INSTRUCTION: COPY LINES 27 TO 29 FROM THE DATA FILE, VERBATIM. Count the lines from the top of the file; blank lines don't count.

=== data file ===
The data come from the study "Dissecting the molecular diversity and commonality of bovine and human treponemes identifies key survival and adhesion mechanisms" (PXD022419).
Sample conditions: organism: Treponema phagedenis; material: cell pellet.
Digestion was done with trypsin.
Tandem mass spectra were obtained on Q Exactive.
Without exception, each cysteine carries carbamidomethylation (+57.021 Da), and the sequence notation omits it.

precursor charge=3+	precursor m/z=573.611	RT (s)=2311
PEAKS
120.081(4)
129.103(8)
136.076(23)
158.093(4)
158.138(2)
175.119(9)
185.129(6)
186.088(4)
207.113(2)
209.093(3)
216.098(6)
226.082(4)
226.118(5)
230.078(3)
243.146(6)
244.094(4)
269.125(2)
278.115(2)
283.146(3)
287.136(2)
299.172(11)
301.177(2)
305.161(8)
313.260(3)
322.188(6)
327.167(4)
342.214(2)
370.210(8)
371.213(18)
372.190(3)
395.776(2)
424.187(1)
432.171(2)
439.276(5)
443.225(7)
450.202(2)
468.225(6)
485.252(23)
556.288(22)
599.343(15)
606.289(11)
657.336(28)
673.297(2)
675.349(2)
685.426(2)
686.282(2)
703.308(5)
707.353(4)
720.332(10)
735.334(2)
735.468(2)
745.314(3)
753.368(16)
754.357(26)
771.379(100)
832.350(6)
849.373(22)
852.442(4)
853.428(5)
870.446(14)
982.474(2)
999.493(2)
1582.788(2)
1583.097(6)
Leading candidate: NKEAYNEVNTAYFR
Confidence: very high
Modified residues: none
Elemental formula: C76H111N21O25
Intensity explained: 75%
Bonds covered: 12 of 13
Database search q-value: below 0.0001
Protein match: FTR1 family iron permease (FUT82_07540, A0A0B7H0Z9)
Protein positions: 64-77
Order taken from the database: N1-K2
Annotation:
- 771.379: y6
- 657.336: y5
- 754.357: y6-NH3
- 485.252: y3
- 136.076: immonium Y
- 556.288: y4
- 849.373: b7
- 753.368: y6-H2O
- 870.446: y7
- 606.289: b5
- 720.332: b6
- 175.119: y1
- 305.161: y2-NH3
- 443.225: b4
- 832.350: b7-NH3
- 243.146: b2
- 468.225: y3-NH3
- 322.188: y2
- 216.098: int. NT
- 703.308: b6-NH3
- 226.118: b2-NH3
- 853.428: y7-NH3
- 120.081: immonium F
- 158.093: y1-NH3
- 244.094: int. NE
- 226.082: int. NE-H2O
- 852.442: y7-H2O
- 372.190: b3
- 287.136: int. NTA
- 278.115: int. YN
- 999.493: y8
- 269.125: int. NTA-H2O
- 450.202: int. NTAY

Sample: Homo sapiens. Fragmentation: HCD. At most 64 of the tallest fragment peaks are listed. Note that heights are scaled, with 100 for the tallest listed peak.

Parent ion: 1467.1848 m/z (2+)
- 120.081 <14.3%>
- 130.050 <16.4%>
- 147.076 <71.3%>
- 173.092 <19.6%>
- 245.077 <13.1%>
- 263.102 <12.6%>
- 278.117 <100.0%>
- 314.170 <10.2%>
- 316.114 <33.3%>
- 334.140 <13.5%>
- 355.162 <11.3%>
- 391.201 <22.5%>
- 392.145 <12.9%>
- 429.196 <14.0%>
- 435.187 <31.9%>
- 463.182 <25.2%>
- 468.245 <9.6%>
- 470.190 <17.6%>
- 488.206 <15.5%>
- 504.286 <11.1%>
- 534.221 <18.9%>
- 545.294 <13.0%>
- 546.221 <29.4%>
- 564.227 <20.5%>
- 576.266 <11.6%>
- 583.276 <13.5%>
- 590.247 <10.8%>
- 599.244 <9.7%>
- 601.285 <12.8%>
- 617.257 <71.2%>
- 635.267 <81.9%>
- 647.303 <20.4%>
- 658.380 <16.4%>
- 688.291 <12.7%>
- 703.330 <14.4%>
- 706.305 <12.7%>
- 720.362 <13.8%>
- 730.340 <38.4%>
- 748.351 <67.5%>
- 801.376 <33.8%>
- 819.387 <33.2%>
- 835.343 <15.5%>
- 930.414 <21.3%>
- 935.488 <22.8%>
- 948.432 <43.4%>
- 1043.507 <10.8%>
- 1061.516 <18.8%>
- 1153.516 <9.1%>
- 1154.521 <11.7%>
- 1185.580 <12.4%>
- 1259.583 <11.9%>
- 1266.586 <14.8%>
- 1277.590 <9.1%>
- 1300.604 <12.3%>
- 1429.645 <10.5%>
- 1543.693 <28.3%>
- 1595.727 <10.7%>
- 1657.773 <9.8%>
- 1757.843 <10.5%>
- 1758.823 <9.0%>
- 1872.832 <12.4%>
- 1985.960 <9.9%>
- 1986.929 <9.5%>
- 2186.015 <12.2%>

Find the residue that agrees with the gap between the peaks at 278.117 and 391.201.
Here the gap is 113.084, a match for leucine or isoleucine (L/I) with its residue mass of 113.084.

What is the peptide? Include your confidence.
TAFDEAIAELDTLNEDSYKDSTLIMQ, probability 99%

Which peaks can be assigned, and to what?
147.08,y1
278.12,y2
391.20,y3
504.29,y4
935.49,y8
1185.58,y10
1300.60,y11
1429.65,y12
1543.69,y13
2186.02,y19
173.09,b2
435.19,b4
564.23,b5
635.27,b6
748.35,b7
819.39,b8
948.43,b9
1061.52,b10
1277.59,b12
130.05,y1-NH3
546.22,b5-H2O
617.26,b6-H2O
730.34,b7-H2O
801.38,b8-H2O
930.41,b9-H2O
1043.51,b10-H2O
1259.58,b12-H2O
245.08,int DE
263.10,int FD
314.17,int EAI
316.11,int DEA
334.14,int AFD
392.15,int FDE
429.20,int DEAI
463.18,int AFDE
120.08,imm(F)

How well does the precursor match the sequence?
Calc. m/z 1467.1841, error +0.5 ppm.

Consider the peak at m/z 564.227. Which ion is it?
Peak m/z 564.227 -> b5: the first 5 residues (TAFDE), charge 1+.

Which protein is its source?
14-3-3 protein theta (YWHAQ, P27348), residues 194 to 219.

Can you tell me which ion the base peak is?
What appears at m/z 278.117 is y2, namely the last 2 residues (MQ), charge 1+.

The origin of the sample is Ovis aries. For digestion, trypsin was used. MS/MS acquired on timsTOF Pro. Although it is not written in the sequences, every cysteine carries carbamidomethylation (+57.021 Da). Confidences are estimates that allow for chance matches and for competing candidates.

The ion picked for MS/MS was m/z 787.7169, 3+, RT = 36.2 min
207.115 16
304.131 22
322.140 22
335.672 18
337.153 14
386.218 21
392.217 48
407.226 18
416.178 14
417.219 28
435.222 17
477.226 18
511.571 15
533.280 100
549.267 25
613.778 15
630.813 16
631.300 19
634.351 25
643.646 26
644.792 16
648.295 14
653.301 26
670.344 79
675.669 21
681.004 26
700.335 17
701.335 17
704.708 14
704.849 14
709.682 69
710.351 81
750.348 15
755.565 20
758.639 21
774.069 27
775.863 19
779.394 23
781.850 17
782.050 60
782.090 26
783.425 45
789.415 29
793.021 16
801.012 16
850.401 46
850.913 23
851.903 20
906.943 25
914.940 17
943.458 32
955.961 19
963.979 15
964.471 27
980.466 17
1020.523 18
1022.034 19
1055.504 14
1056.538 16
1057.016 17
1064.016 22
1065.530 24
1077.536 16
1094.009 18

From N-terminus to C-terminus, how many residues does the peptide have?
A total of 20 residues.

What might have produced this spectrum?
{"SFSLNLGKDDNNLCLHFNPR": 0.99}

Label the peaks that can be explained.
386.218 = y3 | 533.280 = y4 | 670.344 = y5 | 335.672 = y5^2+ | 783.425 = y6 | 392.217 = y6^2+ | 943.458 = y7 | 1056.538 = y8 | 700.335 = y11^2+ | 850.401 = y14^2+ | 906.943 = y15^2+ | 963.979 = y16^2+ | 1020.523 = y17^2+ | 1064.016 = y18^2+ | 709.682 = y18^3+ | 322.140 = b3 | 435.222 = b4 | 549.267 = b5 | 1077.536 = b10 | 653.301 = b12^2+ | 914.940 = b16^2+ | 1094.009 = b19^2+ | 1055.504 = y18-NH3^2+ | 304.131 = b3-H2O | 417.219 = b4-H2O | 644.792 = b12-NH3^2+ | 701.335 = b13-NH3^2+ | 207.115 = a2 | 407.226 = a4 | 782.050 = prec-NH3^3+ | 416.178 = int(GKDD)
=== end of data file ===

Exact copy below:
287.136(2)
299.172(11)
301.177(2)